Enhanced perception and thinking about risk in new ways can help leaders navigate tumultuous times.
By guest author Eric J. McNulty
We weren’t expecting that!”
“It happened so fast.”
“We never thought it would be this bad.”
These are the kinds of comments one hears more and more lately. Even the most seasoned prognosticators have found themselves unable to divine an increasingly diverse array of disruptions: a sophisticated cyberattack, a devastating hurricane, a sudden grid collapse, or a ship wedged in the Suez Canal. “We will be in unprecedented territory again and again,” Rachel Cleetus of the Union of Concerned Scientists told NPR in a recent interview. Indeed, these days are predictably unpredictable.
The two groups within organisations that I think of as being charged with helping businesses prepare for such turbulence are the risk team and the business continuity team. Unfortunately, neither is well equipped for the unprecedented. People in both of these areas deal with known and historic threats, and are essential in this regard. Yet the assumption underlying their function—that relative stability is the norm and disruptions are episodic—is becoming obsolete. Such predictability is increasingly an illusion. As a result, the risks facing organizations are becoming more confounding and complex. Executives need a different mental model to deal with them.
In 2019, I wrote about four trends I’ve been following for almost 15 years that suggest constancy is giving way to relative turbulence. They are climate change, rapid urbanization, a split between an older global north and a younger global south, and greater worldwide interconnection through travel, trade, and technology. Although the specifics of each of these factors is difficult to predict with precision, the overall direction is clear—they are classic “gray rhinos” (obvious and overlooked risks), snorting and ready to charge—and should inform any future-facing perspective. Further, these are not discrete phenomena. They are part of a complex, adaptive system with many overlaps and interdependencies that can trigger and amplify disruption.
A new mental model for assessing risk
To better grasp these challenges, I use a version of “shearing layers of change,” a concept usually associated with architecture. The term was coined by Frank Duffy, a British architect, and later updated and expanded by Stewart Brand in the 1990s. The core idea is that different components of a system change at distinct rates—in a building, for example, furniture can be rearranged daily, whereas plumbing and other core support systems can go years without change, and the exterior walls may remain fixed even longer. As long as those rates of change are predictable and constant relative to each other, one layer does not impinge upon the others. The applications of this model go far beyond buildings.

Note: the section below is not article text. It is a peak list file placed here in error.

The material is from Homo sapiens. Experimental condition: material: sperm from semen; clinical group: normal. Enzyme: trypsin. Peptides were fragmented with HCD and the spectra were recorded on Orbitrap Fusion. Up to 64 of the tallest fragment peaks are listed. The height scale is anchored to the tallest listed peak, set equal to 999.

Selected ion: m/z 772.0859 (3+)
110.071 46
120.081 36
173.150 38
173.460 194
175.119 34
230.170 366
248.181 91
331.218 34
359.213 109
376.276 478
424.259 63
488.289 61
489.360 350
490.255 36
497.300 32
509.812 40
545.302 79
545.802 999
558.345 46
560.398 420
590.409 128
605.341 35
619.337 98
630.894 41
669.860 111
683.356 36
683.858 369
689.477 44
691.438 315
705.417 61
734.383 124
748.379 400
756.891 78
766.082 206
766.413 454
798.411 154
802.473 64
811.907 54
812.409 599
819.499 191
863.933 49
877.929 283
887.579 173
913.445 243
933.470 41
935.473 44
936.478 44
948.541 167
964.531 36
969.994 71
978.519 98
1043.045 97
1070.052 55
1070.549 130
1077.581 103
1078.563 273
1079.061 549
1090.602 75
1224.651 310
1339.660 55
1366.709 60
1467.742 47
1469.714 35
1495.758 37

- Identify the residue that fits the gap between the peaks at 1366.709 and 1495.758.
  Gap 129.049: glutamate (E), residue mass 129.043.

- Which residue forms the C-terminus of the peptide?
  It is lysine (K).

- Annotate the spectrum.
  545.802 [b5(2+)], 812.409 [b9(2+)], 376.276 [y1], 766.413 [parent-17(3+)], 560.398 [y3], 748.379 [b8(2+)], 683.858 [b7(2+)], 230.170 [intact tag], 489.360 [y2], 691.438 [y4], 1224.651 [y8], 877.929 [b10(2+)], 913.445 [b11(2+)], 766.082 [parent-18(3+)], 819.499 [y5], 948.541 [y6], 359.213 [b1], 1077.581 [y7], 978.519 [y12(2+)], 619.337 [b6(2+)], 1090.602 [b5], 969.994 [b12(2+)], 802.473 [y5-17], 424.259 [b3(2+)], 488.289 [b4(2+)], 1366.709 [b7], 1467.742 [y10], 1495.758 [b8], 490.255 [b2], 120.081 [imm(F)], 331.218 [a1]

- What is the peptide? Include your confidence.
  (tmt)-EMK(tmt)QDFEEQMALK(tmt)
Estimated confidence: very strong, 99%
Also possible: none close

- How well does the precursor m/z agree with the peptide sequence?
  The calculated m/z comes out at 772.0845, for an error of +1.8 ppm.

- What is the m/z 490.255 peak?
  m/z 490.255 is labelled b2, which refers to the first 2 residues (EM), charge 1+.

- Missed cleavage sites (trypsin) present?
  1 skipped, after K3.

Brand iterated on Duffy’s concept a couple of times, eventually applying the idea of shearing layers to civilisation and positing six distinct elements (from fastest- to slowest-changing): fashion, commerce, infrastructure, governance, culture, and nature. The faster layers drive innovation, while the slower layers provide stability. When all is in equilibrium, the system functions well. If one layer accelerates or decelerates, however, significant disruption can ensue. In the structure analogy, imagine how problematic it would be if the exterior walls of your office building were reconstructed every two or three years.
We see this disequilibrium playing out today. The gig and sharing economies, cryptocurrencies, and social media platforms, for example, are driving the commerce layer ever faster while the creaky wheels of governance struggle to keep up. Nature, Brand’s most stable and slowest-changing layer, also is accelerating. I spoke with Alice Hill, senior fellow for energy and the environment at the Council on Foreign Relations and author of The Fight for Climate after COVID-19, and she said, “We’re rolling downhill from a stable to an unstable climate. We’re picking up speed, and we don’t know what is at the bottom.” The consequences of climate volatility will cascade through the other layers, upsetting long-established rhythms.
How to enhance risk perception
Although the shearing layers of change model doesn’t tell us how to deal with momentous change, it does prove useful in helping leaders frame risk in new ways so they can anticipate the possible sources and effects of upheaval. What effect does technology that’s evolving at a speed close to that of fashion have on your firm and industry? What fissures in our culture might be brought about by food, water, and housing insecurity resulting from climate change? Which business models persist only because no one has yet imagined an alternative to the status quo? What shift in conditions would make the time ripe for a latent innovation to emerge? Where are the opportunities and threats? And how can your business help solve emerging social and environmental challenges to help customers, workers, and communities flourish?
Another approach to leading through turmoil comes from April Rinne in her new book, Flux: 8 Superpowers for Navigating Constant Change. She suggests “running slower” as a way to enhance your perception and understanding of what is unfolding and enfolding around you. “Faster, harder” is not the solution to every problem. She writes, “There is an inextricable link between your ability to slow down and your ability to thrive.” What faint indicators of pending disruption might you spot if you were not “always on,” addicted to the immediacy of the present?
A third facet of the solution is to build ever-deeper connectivity throughout your organization’s ecosystem. Work to embed futures intelligence across the functions within your company and with external suppliers, customers, and others who might be positioned to see things you are missing. Always be testing your assumptions and questioning orthodoxies. This helps build foresight competencies to keep you anticipating shifts rather than reacting to them.
An increasingly uncertain future
Conditions in the world are such that turmoil and confusion are inevitable. Unfortunately, there is no Department of Business Discontinuity that can step in to rescue you. Nor should there be. Acceptance and understanding of the new “not normal” must permeate your organization if you are to dance with disruption rather than be overrun by it.
This feature was firstly published in Strategy Business.